The Jersey Giant Chicken


Wow... what can I say about the Jersey Giant but what a colossal breed of Chicken. They are a BIG bird! This Chicken is a Dual-Purpose Breed, (meaning they can be used as layers or a meat breed) and comes in 3 different Color variations.


This breed was originally developed in New Jersey (of course) between 1870 and 1890. This breed was originally known as the "Jersey Black Giant" and was named after its creators John and Thomas Black, not for its color! It is also one of the world's largest Chicken Breed.

The Jersey Giant is actually a mash up of other breeds used in it's development process. The breeds used were the "Java", "Langshan", "Brahma", "Cornish Game Hen", and later on the "Black Orpington". The concept behind this breed was to was to create a breed that was large and meaty enough to replace the Turkey as a table fowl.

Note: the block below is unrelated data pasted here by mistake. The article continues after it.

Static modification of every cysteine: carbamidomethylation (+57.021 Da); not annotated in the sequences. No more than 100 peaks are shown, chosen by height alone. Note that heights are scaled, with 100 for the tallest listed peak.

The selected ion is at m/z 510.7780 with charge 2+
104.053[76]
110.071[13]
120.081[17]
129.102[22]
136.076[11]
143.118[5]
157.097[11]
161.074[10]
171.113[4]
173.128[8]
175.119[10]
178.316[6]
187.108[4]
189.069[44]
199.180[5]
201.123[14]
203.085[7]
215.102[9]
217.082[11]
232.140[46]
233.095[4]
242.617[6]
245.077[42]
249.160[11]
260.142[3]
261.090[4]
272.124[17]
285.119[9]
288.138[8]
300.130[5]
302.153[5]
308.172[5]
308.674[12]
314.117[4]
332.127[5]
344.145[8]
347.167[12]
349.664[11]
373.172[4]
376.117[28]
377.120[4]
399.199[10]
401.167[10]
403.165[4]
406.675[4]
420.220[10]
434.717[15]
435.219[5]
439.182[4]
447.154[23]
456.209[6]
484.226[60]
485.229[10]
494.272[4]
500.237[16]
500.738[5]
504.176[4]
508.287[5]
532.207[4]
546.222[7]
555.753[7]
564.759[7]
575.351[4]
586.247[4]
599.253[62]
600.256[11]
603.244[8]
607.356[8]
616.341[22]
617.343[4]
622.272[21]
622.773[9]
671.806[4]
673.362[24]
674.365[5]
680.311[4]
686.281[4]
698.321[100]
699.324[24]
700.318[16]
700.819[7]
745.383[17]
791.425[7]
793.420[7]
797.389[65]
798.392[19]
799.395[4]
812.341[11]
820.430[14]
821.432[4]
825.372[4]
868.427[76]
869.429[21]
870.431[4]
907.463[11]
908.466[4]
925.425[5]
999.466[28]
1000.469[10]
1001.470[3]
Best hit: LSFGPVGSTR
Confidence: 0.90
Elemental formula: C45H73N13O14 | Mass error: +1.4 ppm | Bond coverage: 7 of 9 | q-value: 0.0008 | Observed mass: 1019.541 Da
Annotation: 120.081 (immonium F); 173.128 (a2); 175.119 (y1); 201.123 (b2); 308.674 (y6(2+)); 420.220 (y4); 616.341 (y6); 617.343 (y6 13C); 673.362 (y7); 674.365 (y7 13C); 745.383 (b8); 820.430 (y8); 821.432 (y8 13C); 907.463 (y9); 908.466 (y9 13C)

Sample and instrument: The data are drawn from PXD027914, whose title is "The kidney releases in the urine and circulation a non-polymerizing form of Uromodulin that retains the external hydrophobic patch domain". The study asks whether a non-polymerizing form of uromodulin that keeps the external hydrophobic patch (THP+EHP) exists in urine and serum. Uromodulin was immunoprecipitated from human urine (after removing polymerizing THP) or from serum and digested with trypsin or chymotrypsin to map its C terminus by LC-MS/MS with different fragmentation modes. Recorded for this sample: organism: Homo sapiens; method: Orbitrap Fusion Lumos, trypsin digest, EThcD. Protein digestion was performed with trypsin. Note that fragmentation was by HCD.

Of other note, The c was not accepted into the American Standards until 1922!

Appearance and Temperament

Known to weigh up to 16 Pounds, the modern average weight of the Jersey Giant is around 13 pounds especially in Roosters of the breed. Feather coloration includes of course Black, White and Blue Lace. The black feather coloration should include a slate or grey undercolor. Also, the Black feather variation should have a green sheen to their feathers.

All color variations can have greenish(Willow) color legs. A Mature Jersey Giant should have a full, broad breast carried forward. The eye color should be Brown or Black.

The Jersey Giant Chicken is a hardy breed, docile, and generally even tempered. They are better suited as free range or should have access to a large area. They are very active and enjoy foraging for themselves! They are excellent for the beginner who is just starting to raise chickens.

Jersey Giant hens are good layers and are known to lay throughout the year. They Jersey Giant is a very good brooder also. If if you plan on raising your own chicks this is a good breed to use for that purpose.

Keep in Mind

1) This breed is a BIG Chicken, they need lots of room, and low perches for roosting. If you are planning to raise some, your gonna need a big coop.

2) They are Big Eaters and it takes a long time for them to fully mature.

3) They are generally low in stock at hatcheries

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08/02/2018 8:43 pm